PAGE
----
I’ve been trying to think up some drawbacks. One might be that a girl’s declaration of adulthood might look awfully like a declaration that she wanted to have sex. And women are a bit coy about that sort of thing. Another might be that some children would decide to become adults at an absurdly young age and then proceed to ruin their lives, perhaps by driving the car into a bunch of passers-by. Or drinking themselves to death. But how likely is that? My personal experience of childhood is that I was perfectly well aware of my unpreparedness for taking on the responsiblities of adulthood. Perhaps we should be more worried about the other end of the age scale. Would some people choose to extend their childhood into their 20s and beyond?
Perhaps one way to look at this is to consider when we might ourselves have felt ready for the transition. In my case I think it was about 14-15. The only issue for me at that age would have been the predatory homosexuals who made up the school’s English Department.
That’s a line that the Rod Steiger character uses in the the 1970 film Waterloo. And it’s a line I have been repeating to myself again and again over the last few months.
My enemies in the Establishment, whether it be the media, communists, social justice warriors or the last-ditch Remainers have been obligingly making error after error. I could point out their mistakes and laugh but there is that danger – however remote – that they might listen and learn. You see, I don’t want them to learn. What I want them to do is to keep the gas pedal pressed down hard as they can as they drive the juggernaut of bad ideas over the cliff and into oblivion. In such circumstances it is best to keep ones counsel.
Even so, when Prince Charles co-authors a Ladybird book on climate change I feel obliged to comment. You see, I am rather fond of our vestigial monarchy. Don’t ask me why, I just am. But for the heir apparent to involve himself in a political argument at a time when his side is losing is madness.
Prince Charles hopes the new Ladybird book, which will be available from Thursday, will act as a simple guide to the topic and win over climate change sceptics.
It’s a Ladybird book. It’s aimed at children. That makes it indoctrination.
I loved this from one of his co-authors:
I don’t think there has ever been a Ladybird book before in the history of ladybird books to have been subject to multiple rounds of peer review…
Keeping the pedal to the metal and beyond.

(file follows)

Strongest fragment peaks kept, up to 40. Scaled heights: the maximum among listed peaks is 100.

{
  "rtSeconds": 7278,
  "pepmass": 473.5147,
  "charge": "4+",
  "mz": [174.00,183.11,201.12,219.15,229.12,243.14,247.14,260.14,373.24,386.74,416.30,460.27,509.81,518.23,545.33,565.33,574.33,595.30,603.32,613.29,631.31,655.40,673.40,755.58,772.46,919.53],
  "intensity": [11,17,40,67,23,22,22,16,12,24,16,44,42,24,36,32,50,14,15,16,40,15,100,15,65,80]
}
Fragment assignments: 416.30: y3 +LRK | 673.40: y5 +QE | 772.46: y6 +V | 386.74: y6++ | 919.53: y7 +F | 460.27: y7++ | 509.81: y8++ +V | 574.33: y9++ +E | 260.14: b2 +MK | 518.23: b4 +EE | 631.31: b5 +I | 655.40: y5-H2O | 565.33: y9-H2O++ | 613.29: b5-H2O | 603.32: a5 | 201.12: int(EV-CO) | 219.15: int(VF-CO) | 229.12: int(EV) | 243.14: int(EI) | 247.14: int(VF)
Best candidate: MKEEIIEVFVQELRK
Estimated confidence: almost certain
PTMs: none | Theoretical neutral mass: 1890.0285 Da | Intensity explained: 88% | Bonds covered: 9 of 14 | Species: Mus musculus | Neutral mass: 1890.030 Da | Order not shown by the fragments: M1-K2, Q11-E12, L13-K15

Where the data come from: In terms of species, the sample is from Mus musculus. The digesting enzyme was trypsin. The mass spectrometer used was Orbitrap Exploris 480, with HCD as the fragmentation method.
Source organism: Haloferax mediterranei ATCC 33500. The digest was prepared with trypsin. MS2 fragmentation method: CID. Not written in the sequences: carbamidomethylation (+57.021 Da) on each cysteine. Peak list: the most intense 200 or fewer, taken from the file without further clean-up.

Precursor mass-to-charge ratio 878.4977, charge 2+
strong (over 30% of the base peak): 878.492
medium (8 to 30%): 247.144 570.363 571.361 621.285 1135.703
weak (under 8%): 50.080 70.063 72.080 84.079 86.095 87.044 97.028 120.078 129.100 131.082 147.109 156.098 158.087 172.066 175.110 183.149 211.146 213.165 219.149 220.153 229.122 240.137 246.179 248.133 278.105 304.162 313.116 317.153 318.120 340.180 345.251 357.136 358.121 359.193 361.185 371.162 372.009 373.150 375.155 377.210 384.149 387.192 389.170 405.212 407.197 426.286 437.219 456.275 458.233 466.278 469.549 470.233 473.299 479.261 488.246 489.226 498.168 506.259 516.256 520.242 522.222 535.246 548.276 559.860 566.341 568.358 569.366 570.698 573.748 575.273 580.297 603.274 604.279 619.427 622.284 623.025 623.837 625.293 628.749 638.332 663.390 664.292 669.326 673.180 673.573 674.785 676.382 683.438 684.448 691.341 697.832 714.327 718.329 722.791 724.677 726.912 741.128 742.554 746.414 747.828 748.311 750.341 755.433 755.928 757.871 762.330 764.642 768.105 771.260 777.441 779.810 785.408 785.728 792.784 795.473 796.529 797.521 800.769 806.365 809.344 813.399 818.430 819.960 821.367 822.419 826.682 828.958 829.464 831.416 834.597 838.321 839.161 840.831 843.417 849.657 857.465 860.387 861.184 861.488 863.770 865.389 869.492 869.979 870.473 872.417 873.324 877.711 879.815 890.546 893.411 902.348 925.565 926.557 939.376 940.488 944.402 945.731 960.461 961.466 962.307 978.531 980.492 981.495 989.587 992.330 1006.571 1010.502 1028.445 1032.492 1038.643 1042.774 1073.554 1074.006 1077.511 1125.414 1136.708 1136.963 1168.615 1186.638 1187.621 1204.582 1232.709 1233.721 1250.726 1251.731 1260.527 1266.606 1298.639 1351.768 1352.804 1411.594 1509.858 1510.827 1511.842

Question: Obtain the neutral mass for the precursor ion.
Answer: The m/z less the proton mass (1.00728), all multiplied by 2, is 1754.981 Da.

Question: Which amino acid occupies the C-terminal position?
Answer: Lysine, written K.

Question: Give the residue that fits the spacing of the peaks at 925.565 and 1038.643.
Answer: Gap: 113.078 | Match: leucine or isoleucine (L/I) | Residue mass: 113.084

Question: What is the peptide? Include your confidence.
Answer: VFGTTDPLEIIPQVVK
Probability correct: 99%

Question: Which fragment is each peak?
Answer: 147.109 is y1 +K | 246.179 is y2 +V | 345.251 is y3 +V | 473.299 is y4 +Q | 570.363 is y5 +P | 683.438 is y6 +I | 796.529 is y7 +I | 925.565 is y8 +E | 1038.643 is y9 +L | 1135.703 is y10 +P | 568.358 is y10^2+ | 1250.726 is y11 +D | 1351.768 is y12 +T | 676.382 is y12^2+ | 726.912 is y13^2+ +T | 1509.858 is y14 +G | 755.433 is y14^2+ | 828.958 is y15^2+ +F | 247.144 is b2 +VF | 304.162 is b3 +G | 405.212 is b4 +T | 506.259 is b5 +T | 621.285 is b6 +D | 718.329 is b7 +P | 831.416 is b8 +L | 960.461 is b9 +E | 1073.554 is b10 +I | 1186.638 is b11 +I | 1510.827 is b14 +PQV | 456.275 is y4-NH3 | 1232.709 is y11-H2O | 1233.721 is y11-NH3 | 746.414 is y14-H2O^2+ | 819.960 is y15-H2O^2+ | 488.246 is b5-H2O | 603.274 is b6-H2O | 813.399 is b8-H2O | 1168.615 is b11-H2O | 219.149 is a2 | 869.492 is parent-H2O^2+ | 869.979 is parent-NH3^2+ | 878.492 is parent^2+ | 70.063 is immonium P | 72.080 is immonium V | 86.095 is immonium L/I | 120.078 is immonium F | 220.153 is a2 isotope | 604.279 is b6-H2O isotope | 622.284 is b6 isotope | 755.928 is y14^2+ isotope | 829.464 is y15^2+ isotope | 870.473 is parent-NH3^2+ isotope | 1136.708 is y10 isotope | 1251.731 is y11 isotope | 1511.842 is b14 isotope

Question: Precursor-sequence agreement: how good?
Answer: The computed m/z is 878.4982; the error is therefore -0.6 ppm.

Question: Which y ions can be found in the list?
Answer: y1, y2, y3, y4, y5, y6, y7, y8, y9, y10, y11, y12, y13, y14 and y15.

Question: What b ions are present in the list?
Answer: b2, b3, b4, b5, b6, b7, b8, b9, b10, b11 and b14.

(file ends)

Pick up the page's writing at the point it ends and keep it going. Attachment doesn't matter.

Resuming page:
There are times when I think that Brenda’s main motivation in staying alive is to prevent her son doing irreparable damage to the monarchy.
If you are a fan of Watford, Aston Villa or Lincoln City or just football in general you will be shocked and saddened by the news of the death of Graham Taylor at the age of 72.
He was a remarkable manager. He took Lincoln City from the Fourth to the Third Division. He took Aston Villa from the Second Division to runners-up in the First. He took England to the 1992 European Championships and successfully kept them out of the 1994 World Cup.
But it was with Watford he had his greatest success. Teaming up with Elton John in 1977 he quickly won promotion to the Third Division. Shortly afterwards he gave a talk at my old school. In the Q&A one of the cheekier boys asked him when we would be in the First Division. How we laughed. It was unthinkable. Not going to happen. Taylor replied that if you aim for the ceiling your feet won’t get off the ground but if you aim for the sky then you may hit the ceiling. Four years later having smashed through the ceiling, roof and lower troposphere we were indeed in the First Division making monkeys out of the likes of Manchester United and Liverpool. [What’s changed? I hear you ask.] In 1983 Watford were the second-best team in the entire country. In 1984 they got to the final of the FA Cup.
For the benefit of North American readers unused to the joys of promotion and relegation the equivalent of all this might be the Montreal Expos winning the World Series or a Canadian team winning the Stanley Cup. Or, if you’re not interested in sport, somebody without political experience, a coherent philosophy, tact, media savvy or plausible hair becoming President of the United States. As I said: not going to happen.
Taylor even returned to Watford in the 1990s once again taking them from the Third to the First Division (or Premier League as it was by then known).
There were a number of secrets to his success. One was fitness: it was essential that his teams could keep going for the full 90 minutes. Another was the employment of the sublimely-talented John Barnes and the sublimely-passionate Luther Blissett at a time when many of the big teams were reluctant to field black players. Another was going back to the stats and working out that the traditional English long-ball game was by far the most effective. This was indeed fortunate as to attempt to pass the ball on the notoriously glutinous Vicarage Road pitch of the 1980s was to engage in cruelty to spherical objects.
On Saturday, Watford are playing at home. The club and fans will attempt to honour Taylor’s memory – many already have via the #thankyougt hashtag. But it will be difficult. Graham Taylor was a remarkable manager – and by all accounts – a true gentleman. Watford owes him a huge debt.
From Instapundit (my emboldenings):